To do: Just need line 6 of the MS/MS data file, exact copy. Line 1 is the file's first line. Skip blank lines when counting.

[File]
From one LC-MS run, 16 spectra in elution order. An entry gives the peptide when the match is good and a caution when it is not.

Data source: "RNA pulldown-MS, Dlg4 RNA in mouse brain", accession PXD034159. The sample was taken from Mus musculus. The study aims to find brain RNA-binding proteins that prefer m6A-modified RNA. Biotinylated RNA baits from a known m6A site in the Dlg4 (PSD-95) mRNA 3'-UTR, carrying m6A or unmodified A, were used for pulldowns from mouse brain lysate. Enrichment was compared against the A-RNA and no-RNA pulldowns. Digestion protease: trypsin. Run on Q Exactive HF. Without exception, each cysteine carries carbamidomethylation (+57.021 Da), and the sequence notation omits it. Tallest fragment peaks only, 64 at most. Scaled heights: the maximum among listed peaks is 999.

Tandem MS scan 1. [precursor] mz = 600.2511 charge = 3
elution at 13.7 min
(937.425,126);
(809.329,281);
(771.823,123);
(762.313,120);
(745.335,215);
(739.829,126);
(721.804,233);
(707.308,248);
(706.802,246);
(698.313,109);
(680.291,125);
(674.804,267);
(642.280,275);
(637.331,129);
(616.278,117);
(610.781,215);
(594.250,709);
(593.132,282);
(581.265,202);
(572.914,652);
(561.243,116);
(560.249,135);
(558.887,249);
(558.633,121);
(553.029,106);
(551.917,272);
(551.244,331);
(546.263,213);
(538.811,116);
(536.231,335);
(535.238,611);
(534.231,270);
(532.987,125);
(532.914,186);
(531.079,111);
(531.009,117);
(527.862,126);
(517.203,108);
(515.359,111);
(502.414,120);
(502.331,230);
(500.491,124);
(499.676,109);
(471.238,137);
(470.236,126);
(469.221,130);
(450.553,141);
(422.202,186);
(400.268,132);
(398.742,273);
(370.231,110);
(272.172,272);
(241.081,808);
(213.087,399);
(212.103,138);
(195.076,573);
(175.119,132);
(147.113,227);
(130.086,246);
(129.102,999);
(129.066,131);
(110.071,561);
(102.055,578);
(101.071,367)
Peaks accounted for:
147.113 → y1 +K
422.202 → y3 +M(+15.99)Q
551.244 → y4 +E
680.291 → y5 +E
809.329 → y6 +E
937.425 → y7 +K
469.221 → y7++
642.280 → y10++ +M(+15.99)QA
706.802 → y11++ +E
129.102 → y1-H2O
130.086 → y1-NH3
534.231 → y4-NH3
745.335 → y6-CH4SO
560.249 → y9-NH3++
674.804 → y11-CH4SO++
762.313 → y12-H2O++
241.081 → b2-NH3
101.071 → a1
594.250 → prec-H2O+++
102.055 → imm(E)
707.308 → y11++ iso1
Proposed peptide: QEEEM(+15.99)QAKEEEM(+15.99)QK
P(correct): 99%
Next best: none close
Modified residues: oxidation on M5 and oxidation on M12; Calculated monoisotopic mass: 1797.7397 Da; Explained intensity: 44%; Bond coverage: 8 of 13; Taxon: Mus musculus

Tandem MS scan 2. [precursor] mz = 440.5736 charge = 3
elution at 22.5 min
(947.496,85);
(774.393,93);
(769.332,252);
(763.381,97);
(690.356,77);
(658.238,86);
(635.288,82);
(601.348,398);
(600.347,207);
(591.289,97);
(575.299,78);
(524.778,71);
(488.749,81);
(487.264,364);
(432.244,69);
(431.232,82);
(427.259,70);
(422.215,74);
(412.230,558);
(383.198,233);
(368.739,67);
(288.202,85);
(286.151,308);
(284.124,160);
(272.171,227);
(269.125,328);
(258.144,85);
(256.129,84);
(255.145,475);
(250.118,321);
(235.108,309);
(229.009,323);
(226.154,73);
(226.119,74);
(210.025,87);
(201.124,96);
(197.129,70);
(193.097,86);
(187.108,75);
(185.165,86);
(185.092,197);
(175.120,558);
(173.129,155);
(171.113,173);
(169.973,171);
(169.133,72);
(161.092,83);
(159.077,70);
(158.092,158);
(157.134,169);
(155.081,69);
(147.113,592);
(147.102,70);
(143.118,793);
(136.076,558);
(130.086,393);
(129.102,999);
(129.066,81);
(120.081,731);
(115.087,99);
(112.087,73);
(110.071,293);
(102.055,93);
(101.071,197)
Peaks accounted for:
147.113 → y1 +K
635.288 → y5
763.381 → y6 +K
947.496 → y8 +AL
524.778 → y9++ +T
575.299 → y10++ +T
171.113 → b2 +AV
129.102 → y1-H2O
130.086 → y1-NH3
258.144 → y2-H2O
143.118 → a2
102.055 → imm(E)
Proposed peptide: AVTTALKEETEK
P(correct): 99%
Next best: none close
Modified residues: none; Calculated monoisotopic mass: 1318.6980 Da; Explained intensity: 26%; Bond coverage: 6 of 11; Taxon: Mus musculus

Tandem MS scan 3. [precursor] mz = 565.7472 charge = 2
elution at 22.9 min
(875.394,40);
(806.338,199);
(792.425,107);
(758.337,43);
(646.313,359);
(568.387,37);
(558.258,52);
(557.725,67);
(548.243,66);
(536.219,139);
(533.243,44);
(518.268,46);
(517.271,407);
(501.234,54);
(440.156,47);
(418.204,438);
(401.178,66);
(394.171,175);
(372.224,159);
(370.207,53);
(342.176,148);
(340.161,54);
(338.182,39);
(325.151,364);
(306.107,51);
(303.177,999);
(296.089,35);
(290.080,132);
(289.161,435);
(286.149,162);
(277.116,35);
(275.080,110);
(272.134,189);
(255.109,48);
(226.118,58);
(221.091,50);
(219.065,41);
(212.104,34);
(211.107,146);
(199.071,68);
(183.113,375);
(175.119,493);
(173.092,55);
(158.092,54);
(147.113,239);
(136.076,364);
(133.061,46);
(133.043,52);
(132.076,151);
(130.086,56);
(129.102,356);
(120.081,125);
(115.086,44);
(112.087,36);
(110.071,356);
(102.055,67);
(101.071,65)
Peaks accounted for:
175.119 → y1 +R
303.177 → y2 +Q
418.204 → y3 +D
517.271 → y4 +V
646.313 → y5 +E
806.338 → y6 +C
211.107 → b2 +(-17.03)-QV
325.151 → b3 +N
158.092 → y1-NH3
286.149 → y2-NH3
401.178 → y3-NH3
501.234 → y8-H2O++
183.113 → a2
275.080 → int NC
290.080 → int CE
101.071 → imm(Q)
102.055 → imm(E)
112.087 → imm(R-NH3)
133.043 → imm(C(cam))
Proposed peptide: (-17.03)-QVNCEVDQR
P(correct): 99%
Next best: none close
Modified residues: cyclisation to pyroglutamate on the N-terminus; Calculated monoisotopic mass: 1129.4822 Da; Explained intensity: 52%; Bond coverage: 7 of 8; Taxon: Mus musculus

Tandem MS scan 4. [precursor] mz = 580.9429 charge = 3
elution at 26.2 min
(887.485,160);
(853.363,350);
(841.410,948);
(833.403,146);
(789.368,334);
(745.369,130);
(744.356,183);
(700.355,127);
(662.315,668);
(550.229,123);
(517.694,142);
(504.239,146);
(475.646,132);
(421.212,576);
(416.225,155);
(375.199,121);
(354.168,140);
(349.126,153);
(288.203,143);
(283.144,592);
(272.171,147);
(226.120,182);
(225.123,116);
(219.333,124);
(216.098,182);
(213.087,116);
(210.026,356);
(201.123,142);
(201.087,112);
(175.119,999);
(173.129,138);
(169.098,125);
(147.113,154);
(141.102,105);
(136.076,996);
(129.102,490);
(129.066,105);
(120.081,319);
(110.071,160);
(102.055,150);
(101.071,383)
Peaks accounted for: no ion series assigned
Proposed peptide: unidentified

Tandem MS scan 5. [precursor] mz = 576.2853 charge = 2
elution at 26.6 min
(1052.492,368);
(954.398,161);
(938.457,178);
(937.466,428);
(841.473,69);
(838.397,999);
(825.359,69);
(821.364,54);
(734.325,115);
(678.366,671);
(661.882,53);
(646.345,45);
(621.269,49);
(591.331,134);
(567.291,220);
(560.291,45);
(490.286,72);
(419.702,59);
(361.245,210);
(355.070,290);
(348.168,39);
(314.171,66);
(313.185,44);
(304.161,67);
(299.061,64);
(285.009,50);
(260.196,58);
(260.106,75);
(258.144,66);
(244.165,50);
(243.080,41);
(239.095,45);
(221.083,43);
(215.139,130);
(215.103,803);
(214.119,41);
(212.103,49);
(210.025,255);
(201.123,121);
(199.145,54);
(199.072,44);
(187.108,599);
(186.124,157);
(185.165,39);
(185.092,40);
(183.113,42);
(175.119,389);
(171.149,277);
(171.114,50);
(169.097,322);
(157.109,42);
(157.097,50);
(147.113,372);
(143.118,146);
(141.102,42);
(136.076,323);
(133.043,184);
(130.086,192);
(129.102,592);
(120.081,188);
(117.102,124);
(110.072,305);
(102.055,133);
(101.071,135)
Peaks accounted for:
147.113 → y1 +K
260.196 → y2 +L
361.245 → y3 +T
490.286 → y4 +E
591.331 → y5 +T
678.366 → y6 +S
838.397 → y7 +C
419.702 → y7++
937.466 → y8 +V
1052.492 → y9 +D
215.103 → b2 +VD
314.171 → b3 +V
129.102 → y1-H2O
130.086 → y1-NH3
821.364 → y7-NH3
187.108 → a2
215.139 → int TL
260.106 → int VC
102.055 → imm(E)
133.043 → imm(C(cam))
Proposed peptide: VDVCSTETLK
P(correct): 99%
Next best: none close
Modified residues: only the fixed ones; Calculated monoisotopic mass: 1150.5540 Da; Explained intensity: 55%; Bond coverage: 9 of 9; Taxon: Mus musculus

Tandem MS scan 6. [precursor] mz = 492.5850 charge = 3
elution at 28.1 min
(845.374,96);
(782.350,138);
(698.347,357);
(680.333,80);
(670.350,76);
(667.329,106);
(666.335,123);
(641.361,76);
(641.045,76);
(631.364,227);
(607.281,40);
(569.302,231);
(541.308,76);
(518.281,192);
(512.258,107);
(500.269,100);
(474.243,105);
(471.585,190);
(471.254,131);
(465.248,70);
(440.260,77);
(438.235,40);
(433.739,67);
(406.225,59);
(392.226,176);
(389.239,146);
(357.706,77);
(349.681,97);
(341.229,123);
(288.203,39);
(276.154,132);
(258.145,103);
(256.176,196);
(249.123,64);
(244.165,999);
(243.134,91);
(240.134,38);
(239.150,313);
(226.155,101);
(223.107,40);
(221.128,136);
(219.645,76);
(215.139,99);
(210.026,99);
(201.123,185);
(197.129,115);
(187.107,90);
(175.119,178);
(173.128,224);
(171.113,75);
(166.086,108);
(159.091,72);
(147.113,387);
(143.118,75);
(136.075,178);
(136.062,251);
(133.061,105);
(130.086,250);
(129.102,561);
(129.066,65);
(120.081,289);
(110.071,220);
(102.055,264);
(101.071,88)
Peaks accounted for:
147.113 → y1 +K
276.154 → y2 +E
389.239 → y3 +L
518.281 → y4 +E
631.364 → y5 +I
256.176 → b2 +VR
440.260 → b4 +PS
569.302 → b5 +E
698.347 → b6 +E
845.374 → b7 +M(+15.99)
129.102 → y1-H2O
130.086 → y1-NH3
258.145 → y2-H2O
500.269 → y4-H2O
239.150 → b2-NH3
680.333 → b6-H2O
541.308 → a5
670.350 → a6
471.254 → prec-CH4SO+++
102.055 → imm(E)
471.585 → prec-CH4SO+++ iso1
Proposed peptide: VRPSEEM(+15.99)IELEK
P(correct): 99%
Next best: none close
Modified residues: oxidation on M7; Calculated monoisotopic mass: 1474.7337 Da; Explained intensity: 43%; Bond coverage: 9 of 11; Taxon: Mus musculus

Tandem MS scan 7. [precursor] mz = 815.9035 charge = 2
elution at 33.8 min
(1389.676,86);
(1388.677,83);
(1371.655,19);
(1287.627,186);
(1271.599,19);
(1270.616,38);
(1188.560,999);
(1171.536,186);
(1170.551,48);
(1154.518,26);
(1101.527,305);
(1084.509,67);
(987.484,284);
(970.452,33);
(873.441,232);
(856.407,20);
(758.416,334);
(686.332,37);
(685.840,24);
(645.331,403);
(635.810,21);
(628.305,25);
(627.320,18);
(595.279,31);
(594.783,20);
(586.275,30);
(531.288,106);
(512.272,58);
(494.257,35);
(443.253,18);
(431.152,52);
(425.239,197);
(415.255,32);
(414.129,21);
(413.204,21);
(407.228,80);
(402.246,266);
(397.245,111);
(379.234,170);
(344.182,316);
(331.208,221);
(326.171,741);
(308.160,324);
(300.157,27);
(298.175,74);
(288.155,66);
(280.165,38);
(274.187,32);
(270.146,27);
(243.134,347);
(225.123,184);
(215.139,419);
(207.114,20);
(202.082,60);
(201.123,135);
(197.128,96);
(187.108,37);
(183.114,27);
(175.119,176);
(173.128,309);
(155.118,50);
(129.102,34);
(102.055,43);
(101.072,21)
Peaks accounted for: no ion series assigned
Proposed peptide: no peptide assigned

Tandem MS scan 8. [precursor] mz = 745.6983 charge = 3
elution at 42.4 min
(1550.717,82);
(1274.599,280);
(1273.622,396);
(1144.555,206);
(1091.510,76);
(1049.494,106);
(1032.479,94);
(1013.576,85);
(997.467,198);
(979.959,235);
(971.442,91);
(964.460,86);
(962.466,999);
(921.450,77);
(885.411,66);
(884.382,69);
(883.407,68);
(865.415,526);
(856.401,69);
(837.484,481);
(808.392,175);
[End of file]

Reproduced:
(809.329,281);